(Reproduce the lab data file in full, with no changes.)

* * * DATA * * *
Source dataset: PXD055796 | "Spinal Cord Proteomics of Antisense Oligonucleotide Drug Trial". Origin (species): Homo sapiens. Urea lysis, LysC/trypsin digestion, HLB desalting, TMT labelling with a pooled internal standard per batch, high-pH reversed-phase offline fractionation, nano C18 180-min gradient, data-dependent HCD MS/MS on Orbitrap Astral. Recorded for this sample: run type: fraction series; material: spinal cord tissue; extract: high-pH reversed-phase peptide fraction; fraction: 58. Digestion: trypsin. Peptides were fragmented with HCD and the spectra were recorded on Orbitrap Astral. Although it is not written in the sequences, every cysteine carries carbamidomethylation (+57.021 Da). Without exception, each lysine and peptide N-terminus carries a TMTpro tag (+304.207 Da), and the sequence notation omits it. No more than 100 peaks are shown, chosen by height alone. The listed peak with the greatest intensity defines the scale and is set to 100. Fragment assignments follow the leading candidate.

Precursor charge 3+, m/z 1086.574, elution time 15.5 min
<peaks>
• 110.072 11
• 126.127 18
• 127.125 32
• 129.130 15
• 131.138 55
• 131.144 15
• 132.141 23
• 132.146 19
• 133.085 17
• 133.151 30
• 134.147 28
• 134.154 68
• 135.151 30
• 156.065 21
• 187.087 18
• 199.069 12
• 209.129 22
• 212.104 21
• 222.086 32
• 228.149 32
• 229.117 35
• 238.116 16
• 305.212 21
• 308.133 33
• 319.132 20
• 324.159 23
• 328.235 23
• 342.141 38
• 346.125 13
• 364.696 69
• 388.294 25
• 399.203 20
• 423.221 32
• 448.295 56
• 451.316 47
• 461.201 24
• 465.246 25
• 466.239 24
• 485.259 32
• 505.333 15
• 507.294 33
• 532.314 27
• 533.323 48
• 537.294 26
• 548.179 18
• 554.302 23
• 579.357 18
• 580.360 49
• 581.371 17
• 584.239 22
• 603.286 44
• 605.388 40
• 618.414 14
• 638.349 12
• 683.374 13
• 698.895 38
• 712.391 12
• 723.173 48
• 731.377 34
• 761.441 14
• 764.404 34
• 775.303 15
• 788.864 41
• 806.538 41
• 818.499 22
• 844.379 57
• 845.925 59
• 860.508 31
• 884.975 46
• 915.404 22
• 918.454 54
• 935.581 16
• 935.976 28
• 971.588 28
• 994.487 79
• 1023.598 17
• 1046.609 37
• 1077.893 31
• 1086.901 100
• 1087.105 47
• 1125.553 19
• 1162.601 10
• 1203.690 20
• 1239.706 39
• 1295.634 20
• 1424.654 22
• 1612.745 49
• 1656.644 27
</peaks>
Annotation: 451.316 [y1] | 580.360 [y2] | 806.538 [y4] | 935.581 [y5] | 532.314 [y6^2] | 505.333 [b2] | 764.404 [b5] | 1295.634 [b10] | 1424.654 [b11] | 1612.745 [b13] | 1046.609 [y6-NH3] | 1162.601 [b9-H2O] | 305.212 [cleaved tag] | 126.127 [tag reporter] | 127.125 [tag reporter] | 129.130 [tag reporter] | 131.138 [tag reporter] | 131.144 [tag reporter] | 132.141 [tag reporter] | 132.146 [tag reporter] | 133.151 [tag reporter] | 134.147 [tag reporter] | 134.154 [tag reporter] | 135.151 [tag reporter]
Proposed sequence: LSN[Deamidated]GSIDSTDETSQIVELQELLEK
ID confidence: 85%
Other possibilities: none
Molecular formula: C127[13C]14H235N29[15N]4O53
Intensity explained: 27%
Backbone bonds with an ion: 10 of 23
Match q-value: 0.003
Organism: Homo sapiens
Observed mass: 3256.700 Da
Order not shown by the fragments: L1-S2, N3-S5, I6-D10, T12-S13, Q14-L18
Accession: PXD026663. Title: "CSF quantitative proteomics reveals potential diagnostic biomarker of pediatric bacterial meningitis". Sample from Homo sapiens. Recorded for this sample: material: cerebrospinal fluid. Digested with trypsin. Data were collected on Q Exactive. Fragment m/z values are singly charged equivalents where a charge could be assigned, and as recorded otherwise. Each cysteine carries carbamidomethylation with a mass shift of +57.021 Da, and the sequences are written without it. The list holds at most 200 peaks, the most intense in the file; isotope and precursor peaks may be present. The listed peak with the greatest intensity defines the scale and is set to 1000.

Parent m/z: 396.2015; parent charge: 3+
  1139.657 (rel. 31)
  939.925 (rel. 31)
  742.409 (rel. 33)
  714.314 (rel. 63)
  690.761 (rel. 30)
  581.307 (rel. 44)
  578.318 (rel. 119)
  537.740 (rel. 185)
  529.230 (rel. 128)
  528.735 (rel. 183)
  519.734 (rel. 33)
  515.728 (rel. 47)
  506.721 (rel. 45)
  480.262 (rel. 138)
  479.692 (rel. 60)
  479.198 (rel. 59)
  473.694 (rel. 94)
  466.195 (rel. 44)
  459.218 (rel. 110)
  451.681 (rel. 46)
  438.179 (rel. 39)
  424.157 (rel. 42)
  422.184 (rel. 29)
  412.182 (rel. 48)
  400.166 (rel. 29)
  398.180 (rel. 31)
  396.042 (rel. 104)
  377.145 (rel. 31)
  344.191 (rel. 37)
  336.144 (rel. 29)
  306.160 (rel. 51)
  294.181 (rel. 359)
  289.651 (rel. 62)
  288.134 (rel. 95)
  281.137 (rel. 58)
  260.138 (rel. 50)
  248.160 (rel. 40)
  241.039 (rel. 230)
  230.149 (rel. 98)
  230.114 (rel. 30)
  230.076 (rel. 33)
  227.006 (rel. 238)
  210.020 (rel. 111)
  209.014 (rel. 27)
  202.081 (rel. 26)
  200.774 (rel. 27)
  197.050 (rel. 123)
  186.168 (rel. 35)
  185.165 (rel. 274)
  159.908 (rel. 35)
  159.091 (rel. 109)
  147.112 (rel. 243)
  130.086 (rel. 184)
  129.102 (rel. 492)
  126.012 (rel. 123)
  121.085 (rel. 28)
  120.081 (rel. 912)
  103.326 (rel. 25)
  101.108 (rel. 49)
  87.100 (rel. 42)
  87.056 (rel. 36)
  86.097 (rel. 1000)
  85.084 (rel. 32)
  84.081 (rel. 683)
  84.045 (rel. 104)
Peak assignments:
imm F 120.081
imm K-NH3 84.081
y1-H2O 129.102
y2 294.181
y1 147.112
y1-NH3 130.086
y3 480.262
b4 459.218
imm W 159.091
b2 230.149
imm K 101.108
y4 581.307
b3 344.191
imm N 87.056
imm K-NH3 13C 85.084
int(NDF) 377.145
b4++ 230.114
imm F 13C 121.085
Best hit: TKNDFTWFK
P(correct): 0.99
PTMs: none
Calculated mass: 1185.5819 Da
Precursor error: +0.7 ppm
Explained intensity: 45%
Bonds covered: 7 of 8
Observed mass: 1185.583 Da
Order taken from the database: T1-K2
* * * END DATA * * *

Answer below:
Source dataset: PXD055796 | "Spinal Cord Proteomics of Antisense Oligonucleotide Drug Trial". Origin (species): Homo sapiens. Urea lysis, LysC/trypsin digestion, HLB desalting, TMT labelling with a pooled internal standard per batch, high-pH reversed-phase offline fractionation, nano C18 180-min gradient, data-dependent HCD MS/MS on Orbitrap Astral. Recorded for this sample: run type: fraction series; material: spinal cord tissue; extract: high-pH reversed-phase peptide fraction; fraction: 58. Digestion: trypsin. Peptides were fragmented with HCD and the spectra were recorded on Orbitrap Astral. Although it is not written in the sequences, every cysteine carries carbamidomethylation (+57.021 Da). Without exception, each lysine and peptide N-terminus carries a TMTpro tag (+304.207 Da), and the sequence notation omits it. No more than 100 peaks are shown, chosen by height alone. The listed peak with the greatest intensity defines the scale and is set to 100. Fragment assignments follow the leading candidate.

Precursor charge 3+, m/z 1086.574, elution time 15.5 min
<peaks>
• 110.072 11
• 126.127 18
• 127.125 32
• 129.130 15
• 131.138 55
• 131.144 15
• 132.141 23
• 132.146 19
• 133.085 17
• 133.151 30
• 134.147 28
• 134.154 68
• 135.151 30
• 156.065 21
• 187.087 18
• 199.069 12
• 209.129 22
• 212.104 21
• 222.086 32
• 228.149 32
• 229.117 35
• 238.116 16
• 305.212 21
• 308.133 33
• 319.132 20
• 324.159 23
• 328.235 23
• 342.141 38
• 346.125 13
• 364.696 69
• 388.294 25
• 399.203 20
• 423.221 32
• 448.295 56
• 451.316 47
• 461.201 24
• 465.246 25
• 466.239 24
• 485.259 32
• 505.333 15
• 507.294 33
• 532.314 27
• 533.323 48
• 537.294 26
• 548.179 18
• 554.302 23
• 579.357 18
• 580.360 49
• 581.371 17
• 584.239 22
• 603.286 44
• 605.388 40
• 618.414 14
• 638.349 12
• 683.374 13
• 698.895 38
• 712.391 12
• 723.173 48
• 731.377 34
• 761.441 14
• 764.404 34
• 775.303 15
• 788.864 41
• 806.538 41
• 818.499 22
• 844.379 57
• 845.925 59
• 860.508 31
• 884.975 46
• 915.404 22
• 918.454 54
• 935.581 16
• 935.976 28
• 971.588 28
• 994.487 79
• 1023.598 17
• 1046.609 37
• 1077.893 31
• 1086.901 100
• 1087.105 47
• 1125.553 19
• 1162.601 10
• 1203.690 20
• 1239.706 39
• 1295.634 20
• 1424.654 22
• 1612.745 49
• 1656.644 27
</peaks>
Annotation: 451.316 [y1] | 580.360 [y2] | 806.538 [y4] | 935.581 [y5] | 532.314 [y6^2] | 505.333 [b2] | 764.404 [b5] | 1295.634 [b10] | 1424.654 [b11] | 1612.745 [b13] | 1046.609 [y6-NH3] | 1162.601 [b9-H2O] | 305.212 [cleaved tag] | 126.127 [tag reporter] | 127.125 [tag reporter] | 129.130 [tag reporter] | 131.138 [tag reporter] | 131.144 [tag reporter] | 132.141 [tag reporter] | 132.146 [tag reporter] | 133.151 [tag reporter] | 134.147 [tag reporter] | 134.154 [tag reporter] | 135.151 [tag reporter]
Proposed sequence: LSN[Deamidated]GSIDSTDETSQIVELQELLEK
ID confidence: 85%
Other possibilities: none
Molecular formula: C127[13C]14H235N29[15N]4O53
Intensity explained: 27%
Backbone bonds with an ion: 10 of 23
Match q-value: 0.003
Organism: Homo sapiens
Observed mass: 3256.700 Da
Order not shown by the fragments: L1-S2, N3-S5, I6-D10, T12-S13, Q14-L18
Accession: PXD026663. Title: "CSF quantitative proteomics reveals potential diagnostic biomarker of pediatric bacterial meningitis". Sample from Homo sapiens. Recorded for this sample: material: cerebrospinal fluid. Digested with trypsin. Data were collected on Q Exactive. Fragment m/z values are singly charged equivalents where a charge could be assigned, and as recorded otherwise. Each cysteine carries carbamidomethylation with a mass shift of +57.021 Da, and the sequences are written without it. The list holds at most 200 peaks, the most intense in the file; isotope and precursor peaks may be present. The listed peak with the greatest intensity defines the scale and is set to 1000.

Parent m/z: 396.2015; parent charge: 3+
  1139.657 (rel. 31)
  939.925 (rel. 31)
  742.409 (rel. 33)
  714.314 (rel. 63)
  690.761 (rel. 30)
  581.307 (rel. 44)
  578.318 (rel. 119)
  537.740 (rel. 185)
  529.230 (rel. 128)
  528.735 (rel. 183)
  519.734 (rel. 33)
  515.728 (rel. 47)
  506.721 (rel. 45)
  480.262 (rel. 138)
  479.692 (rel. 60)
  479.198 (rel. 59)
  473.694 (rel. 94)
  466.195 (rel. 44)
  459.218 (rel. 110)
  451.681 (rel. 46)
  438.179 (rel. 39)
  424.157 (rel. 42)
  422.184 (rel. 29)
  412.182 (rel. 48)
  400.166 (rel. 29)
  398.180 (rel. 31)
  396.042 (rel. 104)
  377.145 (rel. 31)
  344.191 (rel. 37)
  336.144 (rel. 29)
  306.160 (rel. 51)
  294.181 (rel. 359)
  289.651 (rel. 62)
  288.134 (rel. 95)
  281.137 (rel. 58)
  260.138 (rel. 50)
  248.160 (rel. 40)
  241.039 (rel. 230)
  230.149 (rel. 98)
  230.114 (rel. 30)
  230.076 (rel. 33)
  227.006 (rel. 238)
  210.020 (rel. 111)
  209.014 (rel. 27)
  202.081 (rel. 26)
  200.774 (rel. 27)
  197.050 (rel. 123)
  186.168 (rel. 35)
  185.165 (rel. 274)
  159.908 (rel. 35)
  159.091 (rel. 109)
  147.112 (rel. 243)
  130.086 (rel. 184)
  129.102 (rel. 492)
  126.012 (rel. 123)
  121.085 (rel. 28)
  120.081 (rel. 912)
  103.326 (rel. 25)
  101.108 (rel. 49)
  87.100 (rel. 42)
  87.056 (rel. 36)
  86.097 (rel. 1000)
  85.084 (rel. 32)
  84.081 (rel. 683)
  84.045 (rel. 104)
Peak assignments:
imm F 120.081
imm K-NH3 84.081
y1-H2O 129.102
y2 294.181
y1 147.112
y1-NH3 130.086
y3 480.262
b4 459.218
imm W 159.091
b2 230.149
imm K 101.108
y4 581.307
b3 344.191
imm N 87.056
imm K-NH3 13C 85.084
int(NDF) 377.145
b4++ 230.114
imm F 13C 121.085
Best hit: TKNDFTWFK
P(correct): 0.99
PTMs: none
Calculated mass: 1185.5819 Da
Precursor error: +0.7 ppm
Explained intensity: 45%
Bonds covered: 7 of 8
Observed mass: 1185.583 Da
Order taken from the database: T1-K2